THE ILLUSTRATING TRAVELER:

George Catlin painting a Chief

ADVENTURE AND ILLUSTRATION IN NORTH AMERICA AND THE CARIBBEAN 1760-1895


A Beinecke Rare Book & Manuscript Library Exhibition
Organized by William S. Reese and George Miles
Last Revised September 4, 1996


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The travel narrative is one of the earliest and most enduring of literary genres. From the Odyssey onward, the interest of the public in hearing tales of foreign places, and the desire of the traveler to tell them, have never wavered. Through their words of description writers tried to provide their readers with pictures of places and things seen. Early travel narratives very seldom contained accurate illustrations; pictures were generally included for decoration, not illustration and readers relied on the verbal text for information.

In the 18th century travel accounts began increasingly to incorporate illustration as a parallel visual text to describe and explain the observations of travelers. The ability of pictures to accurately convey detail and nuance gave both the artistic and scientific traveler a new tool with which to explain their experience to the reader. With the invention of the new printing techniques of aquatint and lithography in the late 18th and early 19th centuries the possible uses for illustration increased in sophistication and affordability.

This exhibition displays illustrated traveler's narratives and original art by travelers from the later 18th to the late 19th century. Geographically it covers travelers to North America in its broadest sense, from the high Arctic to the Caribbean. In al most every item shown, the printed images are based on original artwork by either the author or an artist connected with a larger expedition or team which included the narrative's author. In some cases the artists who translated the original image into print took liberties with the traveler's artwork, but in most instances shown the author-artists have expressed themselves directly in both word and image. This intertwining of verbal and visual texts allows a far more effective and sophisticated presentation of evidence to the reader.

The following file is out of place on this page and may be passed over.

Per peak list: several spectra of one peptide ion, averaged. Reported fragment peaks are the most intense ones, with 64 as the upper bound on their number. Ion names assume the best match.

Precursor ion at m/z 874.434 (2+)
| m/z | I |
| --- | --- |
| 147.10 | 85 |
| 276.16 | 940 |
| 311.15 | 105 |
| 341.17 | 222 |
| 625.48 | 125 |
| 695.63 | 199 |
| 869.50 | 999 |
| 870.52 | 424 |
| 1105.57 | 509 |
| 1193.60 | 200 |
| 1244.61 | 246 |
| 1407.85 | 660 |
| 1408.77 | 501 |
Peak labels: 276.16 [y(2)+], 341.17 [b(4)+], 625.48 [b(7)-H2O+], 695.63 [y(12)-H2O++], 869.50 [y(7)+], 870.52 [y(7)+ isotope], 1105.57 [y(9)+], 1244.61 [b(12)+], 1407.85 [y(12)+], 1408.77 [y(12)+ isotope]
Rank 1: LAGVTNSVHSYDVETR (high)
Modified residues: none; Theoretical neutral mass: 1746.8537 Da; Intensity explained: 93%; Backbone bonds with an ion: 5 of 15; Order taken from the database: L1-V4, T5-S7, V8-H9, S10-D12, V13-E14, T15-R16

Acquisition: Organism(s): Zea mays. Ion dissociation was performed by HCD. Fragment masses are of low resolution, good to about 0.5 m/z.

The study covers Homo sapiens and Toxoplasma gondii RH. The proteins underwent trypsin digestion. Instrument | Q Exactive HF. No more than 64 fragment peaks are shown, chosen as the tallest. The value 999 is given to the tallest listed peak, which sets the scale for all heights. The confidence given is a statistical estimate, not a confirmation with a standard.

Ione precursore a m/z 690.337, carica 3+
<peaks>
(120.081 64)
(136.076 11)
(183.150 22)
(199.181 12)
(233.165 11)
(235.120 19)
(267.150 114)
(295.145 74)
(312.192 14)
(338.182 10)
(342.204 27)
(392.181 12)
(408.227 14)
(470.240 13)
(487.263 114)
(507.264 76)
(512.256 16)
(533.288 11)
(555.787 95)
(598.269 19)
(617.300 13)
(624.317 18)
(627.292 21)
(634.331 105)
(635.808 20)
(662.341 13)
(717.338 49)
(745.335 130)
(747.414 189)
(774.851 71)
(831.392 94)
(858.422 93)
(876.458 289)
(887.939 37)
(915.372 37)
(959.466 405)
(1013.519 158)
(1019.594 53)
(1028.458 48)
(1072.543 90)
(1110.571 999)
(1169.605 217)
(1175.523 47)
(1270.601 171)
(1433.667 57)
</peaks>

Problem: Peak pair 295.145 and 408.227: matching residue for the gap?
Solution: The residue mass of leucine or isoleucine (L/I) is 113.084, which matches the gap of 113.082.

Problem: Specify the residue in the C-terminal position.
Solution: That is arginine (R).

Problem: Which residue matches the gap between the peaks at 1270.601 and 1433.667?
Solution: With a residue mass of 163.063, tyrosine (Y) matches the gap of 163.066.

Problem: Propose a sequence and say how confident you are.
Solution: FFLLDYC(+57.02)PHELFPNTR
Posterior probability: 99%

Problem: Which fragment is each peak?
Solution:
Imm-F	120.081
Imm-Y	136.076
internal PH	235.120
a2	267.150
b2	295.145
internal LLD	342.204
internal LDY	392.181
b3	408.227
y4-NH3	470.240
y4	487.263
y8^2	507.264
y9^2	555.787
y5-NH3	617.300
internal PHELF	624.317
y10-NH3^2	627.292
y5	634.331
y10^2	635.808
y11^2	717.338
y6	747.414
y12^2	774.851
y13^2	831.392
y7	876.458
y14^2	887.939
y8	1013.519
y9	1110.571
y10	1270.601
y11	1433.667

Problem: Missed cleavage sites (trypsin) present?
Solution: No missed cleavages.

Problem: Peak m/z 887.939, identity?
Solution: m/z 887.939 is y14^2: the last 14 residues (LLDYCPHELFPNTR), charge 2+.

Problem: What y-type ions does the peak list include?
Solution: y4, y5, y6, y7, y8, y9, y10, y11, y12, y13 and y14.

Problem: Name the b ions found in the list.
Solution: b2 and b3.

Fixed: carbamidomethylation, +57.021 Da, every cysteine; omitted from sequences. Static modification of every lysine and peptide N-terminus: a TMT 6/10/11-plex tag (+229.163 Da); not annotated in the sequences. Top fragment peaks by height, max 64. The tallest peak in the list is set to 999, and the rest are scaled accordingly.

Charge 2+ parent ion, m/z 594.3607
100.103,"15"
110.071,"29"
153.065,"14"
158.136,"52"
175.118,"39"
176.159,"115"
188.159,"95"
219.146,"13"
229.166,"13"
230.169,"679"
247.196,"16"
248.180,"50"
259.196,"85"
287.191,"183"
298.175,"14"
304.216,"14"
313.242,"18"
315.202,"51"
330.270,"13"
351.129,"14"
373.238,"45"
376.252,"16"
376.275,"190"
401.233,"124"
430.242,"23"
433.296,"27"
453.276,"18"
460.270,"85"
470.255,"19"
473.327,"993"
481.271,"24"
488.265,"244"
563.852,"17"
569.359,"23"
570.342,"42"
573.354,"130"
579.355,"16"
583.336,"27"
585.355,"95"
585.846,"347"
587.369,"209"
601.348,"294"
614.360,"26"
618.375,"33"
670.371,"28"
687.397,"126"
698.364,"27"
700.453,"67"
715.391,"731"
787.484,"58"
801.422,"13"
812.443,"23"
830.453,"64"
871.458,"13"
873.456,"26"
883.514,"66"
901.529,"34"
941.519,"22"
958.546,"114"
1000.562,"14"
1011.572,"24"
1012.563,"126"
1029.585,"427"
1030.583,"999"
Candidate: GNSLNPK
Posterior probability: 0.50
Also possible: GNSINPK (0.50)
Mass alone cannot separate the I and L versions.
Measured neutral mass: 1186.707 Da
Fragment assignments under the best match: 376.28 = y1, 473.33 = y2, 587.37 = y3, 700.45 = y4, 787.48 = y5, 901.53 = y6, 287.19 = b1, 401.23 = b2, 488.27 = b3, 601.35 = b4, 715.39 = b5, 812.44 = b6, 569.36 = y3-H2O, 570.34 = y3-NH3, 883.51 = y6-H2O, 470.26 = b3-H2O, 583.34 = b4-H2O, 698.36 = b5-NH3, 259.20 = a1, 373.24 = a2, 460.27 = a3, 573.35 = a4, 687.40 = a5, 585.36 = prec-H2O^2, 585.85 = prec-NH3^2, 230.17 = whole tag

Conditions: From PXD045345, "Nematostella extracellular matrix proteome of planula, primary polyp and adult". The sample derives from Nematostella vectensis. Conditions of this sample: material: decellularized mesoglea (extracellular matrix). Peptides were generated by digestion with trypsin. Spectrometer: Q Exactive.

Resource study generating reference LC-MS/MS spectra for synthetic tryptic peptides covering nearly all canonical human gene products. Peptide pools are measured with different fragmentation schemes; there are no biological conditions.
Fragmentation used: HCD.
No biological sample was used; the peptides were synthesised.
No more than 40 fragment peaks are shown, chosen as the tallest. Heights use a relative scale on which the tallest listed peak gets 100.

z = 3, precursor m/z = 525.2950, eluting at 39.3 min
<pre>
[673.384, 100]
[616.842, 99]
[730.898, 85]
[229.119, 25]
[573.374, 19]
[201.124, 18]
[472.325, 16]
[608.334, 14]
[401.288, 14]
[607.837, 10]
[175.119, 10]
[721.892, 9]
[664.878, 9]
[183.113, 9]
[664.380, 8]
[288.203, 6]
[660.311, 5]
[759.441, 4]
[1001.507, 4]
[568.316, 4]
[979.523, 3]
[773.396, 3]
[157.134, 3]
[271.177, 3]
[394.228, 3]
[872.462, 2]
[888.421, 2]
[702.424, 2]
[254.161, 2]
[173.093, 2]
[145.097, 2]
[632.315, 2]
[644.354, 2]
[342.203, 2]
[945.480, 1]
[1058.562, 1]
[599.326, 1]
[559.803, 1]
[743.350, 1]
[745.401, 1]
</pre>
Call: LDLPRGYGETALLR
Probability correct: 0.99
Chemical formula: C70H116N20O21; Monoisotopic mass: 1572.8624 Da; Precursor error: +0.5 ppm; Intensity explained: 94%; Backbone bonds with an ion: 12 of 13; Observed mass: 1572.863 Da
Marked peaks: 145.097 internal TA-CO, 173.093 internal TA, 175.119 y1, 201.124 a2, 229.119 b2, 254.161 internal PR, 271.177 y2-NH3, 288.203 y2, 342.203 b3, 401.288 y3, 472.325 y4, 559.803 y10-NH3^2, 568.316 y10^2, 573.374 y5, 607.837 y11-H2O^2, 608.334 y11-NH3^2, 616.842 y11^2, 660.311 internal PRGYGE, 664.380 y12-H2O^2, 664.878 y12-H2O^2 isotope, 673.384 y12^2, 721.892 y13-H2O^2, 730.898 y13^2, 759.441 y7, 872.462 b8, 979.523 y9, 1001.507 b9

The media shown here range from mezzotint and engraving, through aquatint, lithography, and chromolithography, to photography and photomechanical processes invented in the late 19th century. The material varies widely in purpose, from images designed to capture mood and "spirit of place" to scientific illustrations. Often the artists themselves were ambivalent about their intent, infusing scientific images with a picturesque air, or allowing the format of the publication, such as costume books or landscape portfolios, to dictate the presentation. In other instances they appear in close support of a written text. In every case, the illustrations exist within the context of the words which accompany them.

The show is arranged in six broad thematic categories, which try to illuminate some of the variety and richness the illustrating travelers brought to their work. Each section has been divided into three WWW pages to reduce the time required to load them.

Encountering Native Americans
Customs of the Country
Valor and Endurance
An Analytic Eye
The Sublime and the Picturesque
The Spirit of Place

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Send comments to George Miles, William Roberston Coe Curator of Western Americana, Beinecke Rare Book and Manuscript Library, Yale University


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